It turns out that it’s an incredible coincidence (or not) that Claire walked into Ilana’s office, since Ilana had been handling Christian Shepherd’s estate and Claire was mentioned in his will. Jack and his son David show up, meet Claire, and it seems as though this is going to be one of the grinning-est will readings since that of Anna Nicole’s husband.

But there’s an emergency at the hospital, and Jack is called away.

The emergency is Locke.

He was mowed down by Desmond, and his life is hanging in the balance. In the ambulance ride over, he seemed to be drifting in and out of consciousness, and at one point mentions his emergency contact, Peggy Bundy, and says, “I was going to marry her.” My immediate reaction to this was that Locke really thought he was dying. And like others in the sideways world who have momentarily died, I’m wondering if he was switching back and forth between realities.

Ben tells him that he’s still going to marry Helen, and refers to him as Mr. Locke. That’s when Locke said, “My name is John.” It didn’t sound so much like he was trying to get on a first name basis, as much as it sounded like he was correcting him. So do you think that MIB was kind of trading off with Mocke, in this switcheroo of timelines? Maybe MIB’s name is also John (I mean, it is really common).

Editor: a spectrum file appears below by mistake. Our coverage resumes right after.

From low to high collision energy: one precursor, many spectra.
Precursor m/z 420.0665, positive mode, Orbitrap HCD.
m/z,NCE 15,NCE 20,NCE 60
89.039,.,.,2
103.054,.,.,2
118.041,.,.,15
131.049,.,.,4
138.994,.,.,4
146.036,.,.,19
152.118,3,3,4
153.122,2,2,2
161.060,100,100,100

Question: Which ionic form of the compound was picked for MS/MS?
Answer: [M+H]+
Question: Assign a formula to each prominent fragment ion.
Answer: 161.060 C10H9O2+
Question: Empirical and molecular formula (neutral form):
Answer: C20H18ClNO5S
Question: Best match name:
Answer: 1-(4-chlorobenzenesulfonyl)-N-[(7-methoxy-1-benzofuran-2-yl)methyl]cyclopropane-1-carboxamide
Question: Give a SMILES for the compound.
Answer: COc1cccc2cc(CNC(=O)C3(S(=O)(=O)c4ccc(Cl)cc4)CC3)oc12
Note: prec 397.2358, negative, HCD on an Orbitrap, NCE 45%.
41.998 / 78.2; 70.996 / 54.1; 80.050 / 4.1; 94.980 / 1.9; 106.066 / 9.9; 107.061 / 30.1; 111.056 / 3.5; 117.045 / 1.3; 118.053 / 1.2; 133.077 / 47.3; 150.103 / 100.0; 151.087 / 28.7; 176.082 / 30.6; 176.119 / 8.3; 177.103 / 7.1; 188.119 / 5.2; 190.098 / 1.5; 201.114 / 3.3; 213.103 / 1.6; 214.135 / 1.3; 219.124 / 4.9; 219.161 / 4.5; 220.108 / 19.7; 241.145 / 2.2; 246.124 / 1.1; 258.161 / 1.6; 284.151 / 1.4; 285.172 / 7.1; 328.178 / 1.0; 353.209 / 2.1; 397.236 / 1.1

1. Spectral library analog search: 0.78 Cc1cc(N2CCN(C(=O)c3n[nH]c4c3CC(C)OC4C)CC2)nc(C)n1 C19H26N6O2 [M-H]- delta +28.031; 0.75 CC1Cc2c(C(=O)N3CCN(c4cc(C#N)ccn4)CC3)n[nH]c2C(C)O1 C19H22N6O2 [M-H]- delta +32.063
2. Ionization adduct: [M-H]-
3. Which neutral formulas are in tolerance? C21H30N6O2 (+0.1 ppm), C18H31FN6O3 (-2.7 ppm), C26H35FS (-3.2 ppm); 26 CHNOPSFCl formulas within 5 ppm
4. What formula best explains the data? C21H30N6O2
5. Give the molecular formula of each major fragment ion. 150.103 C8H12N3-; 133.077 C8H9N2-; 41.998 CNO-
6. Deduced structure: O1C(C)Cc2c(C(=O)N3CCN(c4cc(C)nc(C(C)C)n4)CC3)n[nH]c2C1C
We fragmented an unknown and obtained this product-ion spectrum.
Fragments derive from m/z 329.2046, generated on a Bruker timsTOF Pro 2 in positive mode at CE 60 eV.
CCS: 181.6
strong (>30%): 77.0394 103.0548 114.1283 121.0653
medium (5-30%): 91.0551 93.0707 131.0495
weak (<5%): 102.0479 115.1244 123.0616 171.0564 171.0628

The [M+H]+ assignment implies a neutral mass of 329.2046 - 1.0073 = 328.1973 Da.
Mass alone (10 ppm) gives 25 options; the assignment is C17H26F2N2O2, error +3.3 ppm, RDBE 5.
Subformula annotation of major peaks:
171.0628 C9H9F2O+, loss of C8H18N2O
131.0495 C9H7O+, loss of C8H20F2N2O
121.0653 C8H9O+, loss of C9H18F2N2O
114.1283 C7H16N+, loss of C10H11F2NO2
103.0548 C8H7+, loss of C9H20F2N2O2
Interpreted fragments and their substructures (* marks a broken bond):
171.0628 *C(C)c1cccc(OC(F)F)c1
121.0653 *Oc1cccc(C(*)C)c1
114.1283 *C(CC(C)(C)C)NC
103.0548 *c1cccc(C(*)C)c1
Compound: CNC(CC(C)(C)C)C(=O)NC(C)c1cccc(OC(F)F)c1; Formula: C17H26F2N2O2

Supporting that theory is that as Locke is being rushed into the ER, his gurney travels side-by-side with Sun’s.

She, too, is dipping in and out of consciousness after being shot in the gut, making me think that she, too, is switching between universes. She takes one look at Locke and starts to freak out, saying, “No! It’s him!” I don’t think she would have an aversion to the real John Locke, so I think the “him” she’s referring to is MIB.

Moving on, Jack walks into the OR to perform super special spinal surgery. He looks down at the mirror, and recognizes Locke (as the man he spoke with at the airport, or brutha from anotha life?).

My guess is that Jack will correct Locke’s pre-existing spinal injury during this surgery, enabling Locke to dance at his wedding. (Kinda like how Jack did with his ex-wife from the original timeline.)

OK, so back to Mocke’s talking powers. It’s been said that as soon as he speaks to you, you’re automatically on his team. So I was wondering why Debbie Country was able to talk to him—when threatening him with bombs if Desmond was not returned—and still remain on Widmore’s team.

I don’t think Debbie Country is on Widmore’s team anymore, after speaking with Mocke. I’ll explain in a second, but first, let’s get to what we’ve all been waiting for.